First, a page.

I really enjoyed this book. Fencing, fighting, pirates--and just a touch of romance. I loved seeing how Diego and Bernardo grew into the men they became. And I especially liked Bernardo's character. One of the things I remember most clearly is a scene with Bernardo, and I always wanted to know more about him. And there is lots in this story about Bernardo.
In many ways, this is the book that I wanted The Mark of Zorro to be. Diego is intelligent, athletic, daring, and romantic. Bernardo is strong, loyal, and wise. Plus, she has added in some strong female characters--an added bonus.
The pacing of the story was very good. It moved quickly--as a swashbuckling adventure should--but there were lots of details about the time and place. Bits of the story reminded me of Arturo Perez-Reverte's Captain Alatriste. Maybe there's something about the time period; pistols were not yet reliable and convenient, so swords were still commonly used (although pistols made a nice ace in the hole.)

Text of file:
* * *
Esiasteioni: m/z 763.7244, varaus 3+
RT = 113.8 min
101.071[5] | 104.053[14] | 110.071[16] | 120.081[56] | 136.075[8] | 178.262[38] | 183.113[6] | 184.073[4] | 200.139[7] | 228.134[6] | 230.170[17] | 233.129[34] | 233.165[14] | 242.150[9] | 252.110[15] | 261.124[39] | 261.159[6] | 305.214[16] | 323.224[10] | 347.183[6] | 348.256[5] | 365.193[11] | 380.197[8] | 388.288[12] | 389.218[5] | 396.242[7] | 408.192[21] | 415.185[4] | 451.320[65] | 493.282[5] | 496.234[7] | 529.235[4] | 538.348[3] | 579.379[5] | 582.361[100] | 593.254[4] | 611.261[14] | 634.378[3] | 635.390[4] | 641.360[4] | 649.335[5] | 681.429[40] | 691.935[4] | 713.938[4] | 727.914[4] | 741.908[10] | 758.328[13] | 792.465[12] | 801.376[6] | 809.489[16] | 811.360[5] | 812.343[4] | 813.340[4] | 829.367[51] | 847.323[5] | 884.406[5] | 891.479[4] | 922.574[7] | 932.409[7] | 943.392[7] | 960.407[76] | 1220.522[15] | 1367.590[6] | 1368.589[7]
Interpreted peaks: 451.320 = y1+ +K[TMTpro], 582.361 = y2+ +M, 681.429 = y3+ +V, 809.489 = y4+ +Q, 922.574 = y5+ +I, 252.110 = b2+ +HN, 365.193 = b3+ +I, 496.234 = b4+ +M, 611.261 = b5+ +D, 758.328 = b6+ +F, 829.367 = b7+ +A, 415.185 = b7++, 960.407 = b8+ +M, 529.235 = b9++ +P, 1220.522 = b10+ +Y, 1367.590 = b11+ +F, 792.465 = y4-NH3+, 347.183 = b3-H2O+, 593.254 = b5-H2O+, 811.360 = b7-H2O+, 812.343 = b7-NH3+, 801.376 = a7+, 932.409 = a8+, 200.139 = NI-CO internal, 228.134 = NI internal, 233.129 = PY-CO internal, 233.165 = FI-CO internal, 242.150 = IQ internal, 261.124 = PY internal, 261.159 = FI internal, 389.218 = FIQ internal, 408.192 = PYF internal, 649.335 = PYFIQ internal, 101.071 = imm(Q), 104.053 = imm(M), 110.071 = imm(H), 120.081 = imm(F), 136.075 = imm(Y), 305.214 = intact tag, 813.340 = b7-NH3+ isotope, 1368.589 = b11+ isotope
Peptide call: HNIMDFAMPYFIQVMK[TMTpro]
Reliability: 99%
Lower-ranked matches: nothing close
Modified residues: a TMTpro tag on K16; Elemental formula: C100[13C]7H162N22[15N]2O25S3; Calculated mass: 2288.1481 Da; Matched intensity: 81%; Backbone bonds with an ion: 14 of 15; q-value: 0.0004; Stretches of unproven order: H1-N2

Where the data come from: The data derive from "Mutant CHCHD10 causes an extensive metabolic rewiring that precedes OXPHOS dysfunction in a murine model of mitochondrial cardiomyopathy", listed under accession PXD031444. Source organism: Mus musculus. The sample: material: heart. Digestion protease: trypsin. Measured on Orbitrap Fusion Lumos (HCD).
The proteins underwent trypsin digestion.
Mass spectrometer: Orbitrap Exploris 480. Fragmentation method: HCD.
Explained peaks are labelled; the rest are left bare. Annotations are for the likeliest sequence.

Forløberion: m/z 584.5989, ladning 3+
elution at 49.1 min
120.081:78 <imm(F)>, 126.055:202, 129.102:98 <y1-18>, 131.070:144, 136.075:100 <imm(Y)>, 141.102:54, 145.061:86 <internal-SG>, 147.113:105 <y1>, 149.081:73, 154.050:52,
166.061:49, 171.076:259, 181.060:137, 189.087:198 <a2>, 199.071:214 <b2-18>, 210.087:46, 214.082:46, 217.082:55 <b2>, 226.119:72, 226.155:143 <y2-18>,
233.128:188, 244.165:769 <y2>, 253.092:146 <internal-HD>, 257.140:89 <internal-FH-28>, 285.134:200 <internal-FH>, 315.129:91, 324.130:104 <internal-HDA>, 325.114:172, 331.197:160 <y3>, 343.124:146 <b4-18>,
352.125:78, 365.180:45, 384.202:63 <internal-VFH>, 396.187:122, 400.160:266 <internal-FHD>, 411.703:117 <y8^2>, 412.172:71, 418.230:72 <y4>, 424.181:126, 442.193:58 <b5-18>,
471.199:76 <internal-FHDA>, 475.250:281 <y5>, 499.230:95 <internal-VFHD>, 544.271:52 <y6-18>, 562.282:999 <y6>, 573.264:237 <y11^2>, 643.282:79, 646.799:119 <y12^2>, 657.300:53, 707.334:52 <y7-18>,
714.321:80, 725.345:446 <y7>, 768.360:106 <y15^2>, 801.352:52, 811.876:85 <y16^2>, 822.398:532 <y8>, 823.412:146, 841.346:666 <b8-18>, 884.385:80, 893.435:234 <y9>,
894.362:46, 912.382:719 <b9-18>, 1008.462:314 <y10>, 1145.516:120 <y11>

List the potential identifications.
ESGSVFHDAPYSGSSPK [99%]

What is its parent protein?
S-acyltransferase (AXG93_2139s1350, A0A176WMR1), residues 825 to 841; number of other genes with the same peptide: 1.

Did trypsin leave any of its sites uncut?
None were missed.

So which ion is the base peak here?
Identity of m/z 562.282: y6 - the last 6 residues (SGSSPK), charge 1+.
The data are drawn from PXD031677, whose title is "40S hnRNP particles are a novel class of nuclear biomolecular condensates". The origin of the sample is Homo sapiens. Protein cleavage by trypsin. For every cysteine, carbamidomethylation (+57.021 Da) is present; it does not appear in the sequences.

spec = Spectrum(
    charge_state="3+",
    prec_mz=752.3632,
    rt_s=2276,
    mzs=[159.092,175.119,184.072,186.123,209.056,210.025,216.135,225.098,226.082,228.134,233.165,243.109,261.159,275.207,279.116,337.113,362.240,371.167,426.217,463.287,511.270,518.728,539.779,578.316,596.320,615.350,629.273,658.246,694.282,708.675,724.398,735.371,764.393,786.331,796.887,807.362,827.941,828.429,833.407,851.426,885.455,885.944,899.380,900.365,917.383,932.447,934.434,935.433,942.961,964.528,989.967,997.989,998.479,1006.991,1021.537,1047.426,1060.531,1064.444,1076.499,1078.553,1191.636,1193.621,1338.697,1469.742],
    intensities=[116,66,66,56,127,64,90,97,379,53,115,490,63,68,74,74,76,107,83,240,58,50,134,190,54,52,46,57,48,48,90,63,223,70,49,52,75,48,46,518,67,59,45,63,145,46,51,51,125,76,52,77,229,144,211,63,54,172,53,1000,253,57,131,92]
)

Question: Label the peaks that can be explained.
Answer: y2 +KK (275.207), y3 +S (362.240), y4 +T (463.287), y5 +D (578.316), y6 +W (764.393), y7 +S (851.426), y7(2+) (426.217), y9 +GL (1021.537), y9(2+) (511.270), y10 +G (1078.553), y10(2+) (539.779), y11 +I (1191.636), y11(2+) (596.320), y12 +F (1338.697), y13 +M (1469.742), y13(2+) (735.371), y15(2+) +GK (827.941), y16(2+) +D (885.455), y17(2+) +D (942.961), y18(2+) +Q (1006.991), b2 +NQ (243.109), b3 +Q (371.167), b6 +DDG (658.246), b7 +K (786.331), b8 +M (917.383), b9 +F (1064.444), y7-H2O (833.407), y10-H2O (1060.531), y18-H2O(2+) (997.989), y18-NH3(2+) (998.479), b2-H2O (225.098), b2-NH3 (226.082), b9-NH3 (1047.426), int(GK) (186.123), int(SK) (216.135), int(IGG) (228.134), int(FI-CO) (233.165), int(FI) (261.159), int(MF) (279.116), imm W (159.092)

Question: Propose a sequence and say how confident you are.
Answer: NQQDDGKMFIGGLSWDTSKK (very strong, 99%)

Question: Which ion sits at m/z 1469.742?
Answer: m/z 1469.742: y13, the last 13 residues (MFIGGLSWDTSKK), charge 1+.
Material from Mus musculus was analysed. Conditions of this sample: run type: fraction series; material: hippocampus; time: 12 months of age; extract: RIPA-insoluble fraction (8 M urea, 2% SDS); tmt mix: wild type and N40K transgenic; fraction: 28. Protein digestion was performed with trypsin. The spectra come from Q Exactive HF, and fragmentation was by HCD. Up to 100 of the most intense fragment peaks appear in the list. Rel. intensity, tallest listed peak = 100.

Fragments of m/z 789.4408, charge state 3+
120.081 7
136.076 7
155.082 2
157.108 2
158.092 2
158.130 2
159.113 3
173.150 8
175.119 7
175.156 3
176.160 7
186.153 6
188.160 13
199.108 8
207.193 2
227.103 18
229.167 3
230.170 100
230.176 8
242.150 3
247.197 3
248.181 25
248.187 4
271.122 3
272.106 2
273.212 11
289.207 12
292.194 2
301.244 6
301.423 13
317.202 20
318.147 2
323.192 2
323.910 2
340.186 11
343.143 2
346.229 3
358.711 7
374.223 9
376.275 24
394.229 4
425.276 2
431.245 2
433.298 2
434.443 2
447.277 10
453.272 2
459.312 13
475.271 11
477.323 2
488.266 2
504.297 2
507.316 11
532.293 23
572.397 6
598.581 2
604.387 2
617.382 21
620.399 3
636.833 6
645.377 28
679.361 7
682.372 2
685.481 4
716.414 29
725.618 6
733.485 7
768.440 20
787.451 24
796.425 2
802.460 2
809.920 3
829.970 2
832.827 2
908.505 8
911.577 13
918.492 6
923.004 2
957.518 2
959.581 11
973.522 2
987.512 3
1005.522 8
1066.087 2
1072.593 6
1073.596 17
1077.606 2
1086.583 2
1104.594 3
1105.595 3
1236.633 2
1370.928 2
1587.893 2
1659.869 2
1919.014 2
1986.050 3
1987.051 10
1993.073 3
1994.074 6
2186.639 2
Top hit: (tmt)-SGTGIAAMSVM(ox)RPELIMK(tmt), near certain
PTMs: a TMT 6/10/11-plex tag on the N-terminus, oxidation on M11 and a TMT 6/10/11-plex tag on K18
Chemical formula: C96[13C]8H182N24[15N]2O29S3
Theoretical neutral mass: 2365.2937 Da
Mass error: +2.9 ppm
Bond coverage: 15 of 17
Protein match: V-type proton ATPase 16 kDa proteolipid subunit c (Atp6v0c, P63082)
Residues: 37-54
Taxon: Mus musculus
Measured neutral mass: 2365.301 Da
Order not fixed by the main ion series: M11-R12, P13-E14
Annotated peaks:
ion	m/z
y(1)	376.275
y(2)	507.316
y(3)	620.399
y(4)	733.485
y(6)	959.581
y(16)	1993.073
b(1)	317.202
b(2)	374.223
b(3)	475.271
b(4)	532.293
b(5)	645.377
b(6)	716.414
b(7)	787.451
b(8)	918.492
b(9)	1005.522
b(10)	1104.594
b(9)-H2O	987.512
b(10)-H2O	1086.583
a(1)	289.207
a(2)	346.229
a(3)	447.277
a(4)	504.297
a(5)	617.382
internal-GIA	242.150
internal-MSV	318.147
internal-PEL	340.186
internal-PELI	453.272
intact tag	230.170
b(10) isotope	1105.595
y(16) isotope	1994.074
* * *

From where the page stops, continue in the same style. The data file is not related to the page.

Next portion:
Diego is, of course, interesting. He has to grow into the man that we know he becomes, and we see the start of the conflict between Diego and Zorro--how he learns to keep them separate and to hide the truth, and also how he relies upon Bernardo to temper his wilder impulses.
Isabel Allende's Zorro is a worthy heir to the Zorro tradition, providing background and depth to one of the original superheroes--only a superhero whose feats came from athleticism and cunning rather than special powers and technology.